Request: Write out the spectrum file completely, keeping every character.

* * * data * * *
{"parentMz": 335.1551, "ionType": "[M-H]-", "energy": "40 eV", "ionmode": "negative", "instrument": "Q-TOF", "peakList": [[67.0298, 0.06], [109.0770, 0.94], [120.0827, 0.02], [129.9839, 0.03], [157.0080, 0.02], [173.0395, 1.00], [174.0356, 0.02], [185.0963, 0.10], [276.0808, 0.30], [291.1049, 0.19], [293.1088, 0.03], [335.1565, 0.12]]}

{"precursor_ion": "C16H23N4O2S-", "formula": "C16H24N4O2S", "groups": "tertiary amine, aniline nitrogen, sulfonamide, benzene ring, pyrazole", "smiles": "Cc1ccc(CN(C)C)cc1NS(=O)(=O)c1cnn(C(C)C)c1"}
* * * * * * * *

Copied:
{"parentMz": 335.1551, "ionType": "[M-H]-", "energy": "40 eV", "ionmode": "negative", "instrument": "Q-TOF", "peakList": [[67.0298, 0.06], [109.0770, 0.94], [120.0827, 0.02], [129.9839, 0.03], [157.0080, 0.02], [173.0395, 1.00], [174.0356, 0.02], [185.0963, 0.10], [276.0808, 0.30], [291.1049, 0.19], [293.1088, 0.03], [335.1565, 0.12]]}

{"precursor_ion": "C16H23N4O2S-", "formula": "C16H24N4O2S", "groups": "tertiary amine, aniline nitrogen, sulfonamide, benzene ring, pyrazole", "smiles": "Cc1ccc(CN(C)C)cc1NS(=O)(=O)c1cnn(C(C)C)c1"}